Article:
Mr Anthony said the reservoirs were actually overflowing on June 1, 2015 with all that excess water let go down the creek.
Burra Foods is clearly disappointed by the lack of action:
“One of the reasons South Gippsland is the premier milk production area in Australia is the high rainfall we receive. But what we are living with is outdated water infrastructure that requires investment.
“Despite being in the proximity of the Melbourne water network and the Wonthaggi desal plant, the Korumburra reservoir is not able to access this network and relies on runoff, which for many months of the year is inadequate to meet demand.
“It is considered a ‘quick to fill, quick to empty’ system and has doubtlessly lost capacity over the years due to silt build up. The proposed pipeline to join Korumburra with the Lance Creek reservoir would provide a new source of water and satisfy future demand from the Korumburra community, including Burra Foods and other industries.”
On possible developments at Burra Foods:
“The opportunities that emerging markets, particularly China with the Free Trade Agreement, offer is well recognised. Burra Foods is a speciality manufacturer and we constantly evaluate ways to maximise the opportunities offered by the market to expand our business. A number of these projects would be restricted due to an insecure source of water.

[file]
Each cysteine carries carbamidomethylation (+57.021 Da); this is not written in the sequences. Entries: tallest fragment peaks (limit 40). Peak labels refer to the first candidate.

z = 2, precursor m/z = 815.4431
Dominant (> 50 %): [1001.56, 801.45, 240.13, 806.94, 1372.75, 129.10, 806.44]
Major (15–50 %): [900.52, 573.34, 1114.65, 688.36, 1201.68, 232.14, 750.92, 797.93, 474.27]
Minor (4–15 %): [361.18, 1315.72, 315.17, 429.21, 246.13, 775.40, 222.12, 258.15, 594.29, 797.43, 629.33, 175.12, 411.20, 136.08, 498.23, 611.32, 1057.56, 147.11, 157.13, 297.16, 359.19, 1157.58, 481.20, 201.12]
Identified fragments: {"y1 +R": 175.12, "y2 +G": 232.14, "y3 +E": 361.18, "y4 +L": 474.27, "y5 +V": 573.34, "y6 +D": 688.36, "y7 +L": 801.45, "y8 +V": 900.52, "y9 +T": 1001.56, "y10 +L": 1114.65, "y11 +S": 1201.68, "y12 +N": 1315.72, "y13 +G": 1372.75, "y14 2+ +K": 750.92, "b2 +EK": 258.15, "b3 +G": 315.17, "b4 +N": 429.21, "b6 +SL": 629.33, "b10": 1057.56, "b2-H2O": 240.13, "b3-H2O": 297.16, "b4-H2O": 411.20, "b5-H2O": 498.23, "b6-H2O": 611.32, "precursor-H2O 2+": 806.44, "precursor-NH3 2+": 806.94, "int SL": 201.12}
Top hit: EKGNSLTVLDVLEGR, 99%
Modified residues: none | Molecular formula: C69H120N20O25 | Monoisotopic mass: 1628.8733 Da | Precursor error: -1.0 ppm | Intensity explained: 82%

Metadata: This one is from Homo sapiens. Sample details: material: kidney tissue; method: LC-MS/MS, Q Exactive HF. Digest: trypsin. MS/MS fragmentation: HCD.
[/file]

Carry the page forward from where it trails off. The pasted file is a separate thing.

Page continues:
“Burra Foods has invested heavily in infrastructure, partnering with the state government to install an underground high voltage power line which improved electrical capacity for the entire community, but we still believe South Gippsland suffers from poor infrastructure, particularly roads for efficient port access and bandwidth for speedy Internet.
“It’s particularly disappointing to see the National Broadband Network (NBN) in the region but still out of our reach, meaning that we have to tolerate very slow connection for the foreseeable future. To be competitive in global markets requires first rate infrastructure and South Gippsland still has a lot of catching up to do.”
Burra Foods is however delighted that the Karmai Children’s Centre in Korumburra has been given the go-ahead:
“Many of our staff travel from outside the region to work at Korumburra and community services, such as childcare and schools, are fundamental in being able to attract the right people”.
For the record, the ALP Member for Easter Victoria, Harriet Shing is in favour of the Northern Towns Project, has met with Burra Foods and is committed to finding a solution for Korumburra.
“Our first priority must be to deliver on our election promises, then pressing issues, like improving Korumburra’s water supply, can be considered next,” Ms Shing said while visiting the town recently.